Dublin Oldschool – Film Review

Dublin Oldschool – Film Review by Frank L.
Director: Dave Tynan
Writers: Emmet Kirwan, Dave Tynan
Stars: Emmet Kirwan, Ian Lloyd Anderson, Seána Kerslake

Tynan has co-written the script with Emmet Kirwan who wrote the original play as a two hander which first saw the light of day in the Dublin Fringe when it was a prize winner. Emmet Kirwan played Jason and Ian Lloyd Anderson was his brother Daniel as well as a multiplicity of other characters. Tynan has now collaborated with Kirwan to create the script to transfer the play to the screen.

The world in which Jason lives is inner city Dublin where his friends and associates are to a greater or lesser extent familiar with drugs in all their variety. He just about still has a girl friend Gemma (Seána Kerslake). He is holding his life together but the precipice is not far way. By chance, he meets his long lost brother Daniel in the back lanes of the inner city whose life had plummeted to the depths. Daniel has elevated himself a little from those depths but even if he is in recovery, he still is in a more challenging place than Jason. Apart from this encounter between Jason and Daniel, the film has a minimalist story line. Its theme is to create the ambiance of the paramount need-for-drugs world in which Jason and his friends move. All of the acting by Kirwan, Anderson, Kerslake and a bevy of young talent which includes Sarah Green, Ciaran Grace and Liam Heslin is evocative of a not understood, other world with which the “established world” rarely, if ever, engages.  A character who represents a small bridge between these two worlds is Bates a record-store owning groupie played by the incomparable Mark O’Halloran.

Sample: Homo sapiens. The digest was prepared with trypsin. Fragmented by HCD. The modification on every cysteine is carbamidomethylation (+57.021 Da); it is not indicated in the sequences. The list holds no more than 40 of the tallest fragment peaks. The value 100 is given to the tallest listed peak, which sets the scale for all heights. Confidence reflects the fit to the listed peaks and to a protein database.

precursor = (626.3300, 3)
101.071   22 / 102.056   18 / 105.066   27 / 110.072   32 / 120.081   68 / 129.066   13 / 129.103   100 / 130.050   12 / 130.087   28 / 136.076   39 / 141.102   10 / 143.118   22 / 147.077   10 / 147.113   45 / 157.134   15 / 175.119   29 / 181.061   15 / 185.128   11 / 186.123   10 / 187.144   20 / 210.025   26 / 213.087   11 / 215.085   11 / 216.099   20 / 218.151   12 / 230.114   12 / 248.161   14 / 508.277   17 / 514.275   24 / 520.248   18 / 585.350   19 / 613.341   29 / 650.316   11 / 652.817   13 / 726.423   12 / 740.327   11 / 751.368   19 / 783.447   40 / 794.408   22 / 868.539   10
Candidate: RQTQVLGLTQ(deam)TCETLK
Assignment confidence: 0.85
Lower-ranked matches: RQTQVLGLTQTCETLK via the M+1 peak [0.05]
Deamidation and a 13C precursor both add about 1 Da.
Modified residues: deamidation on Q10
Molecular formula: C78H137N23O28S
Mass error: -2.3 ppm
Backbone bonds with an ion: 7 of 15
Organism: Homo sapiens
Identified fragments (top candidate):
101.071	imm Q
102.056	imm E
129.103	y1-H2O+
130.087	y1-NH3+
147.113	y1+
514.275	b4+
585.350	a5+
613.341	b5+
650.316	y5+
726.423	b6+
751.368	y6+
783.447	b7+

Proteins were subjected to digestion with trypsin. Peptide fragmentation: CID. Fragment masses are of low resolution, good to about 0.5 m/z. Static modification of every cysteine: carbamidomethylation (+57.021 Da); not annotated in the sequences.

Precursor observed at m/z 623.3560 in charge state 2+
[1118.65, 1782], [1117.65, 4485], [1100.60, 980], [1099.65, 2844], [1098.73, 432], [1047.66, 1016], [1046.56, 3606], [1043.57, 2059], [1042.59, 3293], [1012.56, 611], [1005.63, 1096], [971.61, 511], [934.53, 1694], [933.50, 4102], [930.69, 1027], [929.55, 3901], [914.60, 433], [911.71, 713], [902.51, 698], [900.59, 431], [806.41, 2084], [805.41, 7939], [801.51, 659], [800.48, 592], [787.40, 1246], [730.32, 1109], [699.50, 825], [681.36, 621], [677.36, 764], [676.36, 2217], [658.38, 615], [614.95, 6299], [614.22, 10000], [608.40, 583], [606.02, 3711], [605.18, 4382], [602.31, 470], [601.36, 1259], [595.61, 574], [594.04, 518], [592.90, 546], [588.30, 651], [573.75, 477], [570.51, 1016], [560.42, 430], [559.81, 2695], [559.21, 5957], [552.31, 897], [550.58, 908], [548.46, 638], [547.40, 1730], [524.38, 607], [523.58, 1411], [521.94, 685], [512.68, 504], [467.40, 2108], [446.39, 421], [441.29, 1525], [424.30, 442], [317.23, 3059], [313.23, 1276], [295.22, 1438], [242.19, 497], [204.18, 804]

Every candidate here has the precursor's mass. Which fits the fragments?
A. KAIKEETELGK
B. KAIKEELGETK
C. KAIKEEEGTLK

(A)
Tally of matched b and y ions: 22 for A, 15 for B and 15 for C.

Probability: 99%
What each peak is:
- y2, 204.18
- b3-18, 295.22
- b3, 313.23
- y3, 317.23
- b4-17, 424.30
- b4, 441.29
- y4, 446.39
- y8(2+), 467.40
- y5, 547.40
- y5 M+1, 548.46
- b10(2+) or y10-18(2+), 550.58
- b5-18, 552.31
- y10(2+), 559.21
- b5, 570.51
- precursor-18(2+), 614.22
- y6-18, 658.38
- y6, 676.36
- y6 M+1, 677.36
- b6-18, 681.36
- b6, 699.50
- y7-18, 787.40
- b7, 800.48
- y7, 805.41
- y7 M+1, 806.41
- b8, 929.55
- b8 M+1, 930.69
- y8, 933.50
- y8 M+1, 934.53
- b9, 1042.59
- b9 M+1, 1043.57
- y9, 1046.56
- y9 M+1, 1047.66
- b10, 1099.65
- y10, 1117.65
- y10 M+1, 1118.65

Kirwan is a wordsmith of sheer excellence. Here he is not only Jason but his voice is heard reciting his own energetic script as he walks in the streets with his mesmeric, confident jaunt. The world is his. While this combination of his bodily movement and excellent recitation works on stage it is in some manner diluted on celluloid by the ever altering cityscape backdrop. It distracts as you find yourself trying to figure out where is he now; as a result your concentration is broken in relation to his verbal gymnastics. On stage the backdrop is static. Kirwan’s words ignite your imagination. On celluloid in contrast the ever changing backdrop deflects the workings of the imagination and in consequence diminishes rather than enhances Kirwan’s script.

Kirwan and Anderson give fine fraternal performances as Jason and Daniel which despite their differences demonstrate the strength of a blood relationship. Less satisfactory are the drug-fuelled conversations of the friends. Tynan shows, with skill, the Dublin small side streets, lanes and alleyways where a life is led very different to the shops, offices and cafes which are their immediate neighbours. Tynan creates many scenes which are to be savoured but the medley of characters, the words, the city scape and the limited story line do not blend together to create a milieu which is greater than the component ingredients.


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